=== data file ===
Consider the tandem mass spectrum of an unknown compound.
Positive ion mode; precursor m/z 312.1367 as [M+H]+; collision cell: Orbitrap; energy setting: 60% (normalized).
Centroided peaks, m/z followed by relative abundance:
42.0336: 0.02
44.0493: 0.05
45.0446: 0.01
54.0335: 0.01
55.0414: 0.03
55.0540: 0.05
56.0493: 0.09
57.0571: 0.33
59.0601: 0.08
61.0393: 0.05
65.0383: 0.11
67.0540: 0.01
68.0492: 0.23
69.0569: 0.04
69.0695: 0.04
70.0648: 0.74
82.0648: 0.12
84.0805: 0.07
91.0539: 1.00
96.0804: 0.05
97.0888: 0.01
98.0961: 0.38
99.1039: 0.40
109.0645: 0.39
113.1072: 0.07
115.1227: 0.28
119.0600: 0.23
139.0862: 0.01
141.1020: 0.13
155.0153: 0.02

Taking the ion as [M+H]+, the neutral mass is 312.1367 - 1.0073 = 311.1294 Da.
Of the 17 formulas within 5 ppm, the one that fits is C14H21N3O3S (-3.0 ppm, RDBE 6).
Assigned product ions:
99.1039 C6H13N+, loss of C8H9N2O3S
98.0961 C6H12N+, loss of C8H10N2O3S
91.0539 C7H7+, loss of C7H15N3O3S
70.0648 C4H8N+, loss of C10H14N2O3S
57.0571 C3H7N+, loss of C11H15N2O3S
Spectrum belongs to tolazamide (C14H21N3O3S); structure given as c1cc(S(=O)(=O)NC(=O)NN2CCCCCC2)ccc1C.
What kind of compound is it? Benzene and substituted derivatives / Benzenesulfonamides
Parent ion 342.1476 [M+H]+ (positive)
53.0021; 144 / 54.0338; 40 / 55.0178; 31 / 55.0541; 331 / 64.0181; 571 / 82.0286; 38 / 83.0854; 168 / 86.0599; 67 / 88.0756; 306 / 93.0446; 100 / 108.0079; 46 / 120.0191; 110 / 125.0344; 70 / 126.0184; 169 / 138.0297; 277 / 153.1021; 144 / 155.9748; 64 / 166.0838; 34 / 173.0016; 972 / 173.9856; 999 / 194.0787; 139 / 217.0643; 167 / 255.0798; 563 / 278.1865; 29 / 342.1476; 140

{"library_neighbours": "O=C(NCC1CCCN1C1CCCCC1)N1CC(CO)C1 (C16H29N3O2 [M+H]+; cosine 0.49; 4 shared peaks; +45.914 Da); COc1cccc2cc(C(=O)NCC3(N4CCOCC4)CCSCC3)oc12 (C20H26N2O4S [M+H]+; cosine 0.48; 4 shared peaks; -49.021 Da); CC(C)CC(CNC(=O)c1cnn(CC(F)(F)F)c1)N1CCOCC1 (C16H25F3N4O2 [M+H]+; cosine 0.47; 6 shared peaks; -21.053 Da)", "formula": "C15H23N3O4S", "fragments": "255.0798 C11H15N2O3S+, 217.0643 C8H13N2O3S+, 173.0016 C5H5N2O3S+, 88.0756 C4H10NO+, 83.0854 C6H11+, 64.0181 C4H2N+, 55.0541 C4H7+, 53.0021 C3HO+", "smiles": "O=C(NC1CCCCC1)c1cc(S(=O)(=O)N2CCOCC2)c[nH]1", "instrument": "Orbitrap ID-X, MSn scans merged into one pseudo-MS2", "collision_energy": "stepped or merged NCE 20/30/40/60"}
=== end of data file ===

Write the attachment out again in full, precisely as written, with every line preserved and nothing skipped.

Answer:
Consider the tandem mass spectrum of an unknown compound.
Positive ion mode; precursor m/z 312.1367 as [M+H]+; collision cell: Orbitrap; energy setting: 60% (normalized).
Centroided peaks, m/z followed by relative abundance:
42.0336: 0.02
44.0493: 0.05
45.0446: 0.01
54.0335: 0.01
55.0414: 0.03
55.0540: 0.05
56.0493: 0.09
57.0571: 0.33
59.0601: 0.08
61.0393: 0.05
65.0383: 0.11
67.0540: 0.01
68.0492: 0.23
69.0569: 0.04
69.0695: 0.04
70.0648: 0.74
82.0648: 0.12
84.0805: 0.07
91.0539: 1.00
96.0804: 0.05
97.0888: 0.01
98.0961: 0.38
99.1039: 0.40
109.0645: 0.39
113.1072: 0.07
115.1227: 0.28
119.0600: 0.23
139.0862: 0.01
141.1020: 0.13
155.0153: 0.02

Taking the ion as [M+H]+, the neutral mass is 312.1367 - 1.0073 = 311.1294 Da.
Of the 17 formulas within 5 ppm, the one that fits is C14H21N3O3S (-3.0 ppm, RDBE 6).
Assigned product ions:
99.1039 C6H13N+, loss of C8H9N2O3S
98.0961 C6H12N+, loss of C8H10N2O3S
91.0539 C7H7+, loss of C7H15N3O3S
70.0648 C4H8N+, loss of C10H14N2O3S
57.0571 C3H7N+, loss of C11H15N2O3S
Spectrum belongs to tolazamide (C14H21N3O3S); structure given as c1cc(S(=O)(=O)NC(=O)NN2CCCCCC2)ccc1C.
What kind of compound is it? Benzene and substituted derivatives / Benzenesulfonamides
Parent ion 342.1476 [M+H]+ (positive)
53.0021; 144 / 54.0338; 40 / 55.0178; 31 / 55.0541; 331 / 64.0181; 571 / 82.0286; 38 / 83.0854; 168 / 86.0599; 67 / 88.0756; 306 / 93.0446; 100 / 108.0079; 46 / 120.0191; 110 / 125.0344; 70 / 126.0184; 169 / 138.0297; 277 / 153.1021; 144 / 155.9748; 64 / 166.0838; 34 / 173.0016; 972 / 173.9856; 999 / 194.0787; 139 / 217.0643; 167 / 255.0798; 563 / 278.1865; 29 / 342.1476; 140

{"library_neighbours": "O=C(NCC1CCCN1C1CCCCC1)N1CC(CO)C1 (C16H29N3O2 [M+H]+; cosine 0.49; 4 shared peaks; +45.914 Da); COc1cccc2cc(C(=O)NCC3(N4CCOCC4)CCSCC3)oc12 (C20H26N2O4S [M+H]+; cosine 0.48; 4 shared peaks; -49.021 Da); CC(C)CC(CNC(=O)c1cnn(CC(F)(F)F)c1)N1CCOCC1 (C16H25F3N4O2 [M+H]+; cosine 0.47; 6 shared peaks; -21.053 Da)", "formula": "C15H23N3O4S", "fragments": "255.0798 C11H15N2O3S+, 217.0643 C8H13N2O3S+, 173.0016 C5H5N2O3S+, 88.0756 C4H10NO+, 83.0854 C6H11+, 64.0181 C4H2N+, 55.0541 C4H7+, 53.0021 C3HO+", "smiles": "O=C(NC1CCCCC1)c1cc(S(=O)(=O)N2CCOCC2)c[nH]1", "instrument": "Orbitrap ID-X, MSn scans merged into one pseudo-MS2", "collision_energy": "stepped or merged NCE 20/30/40/60"}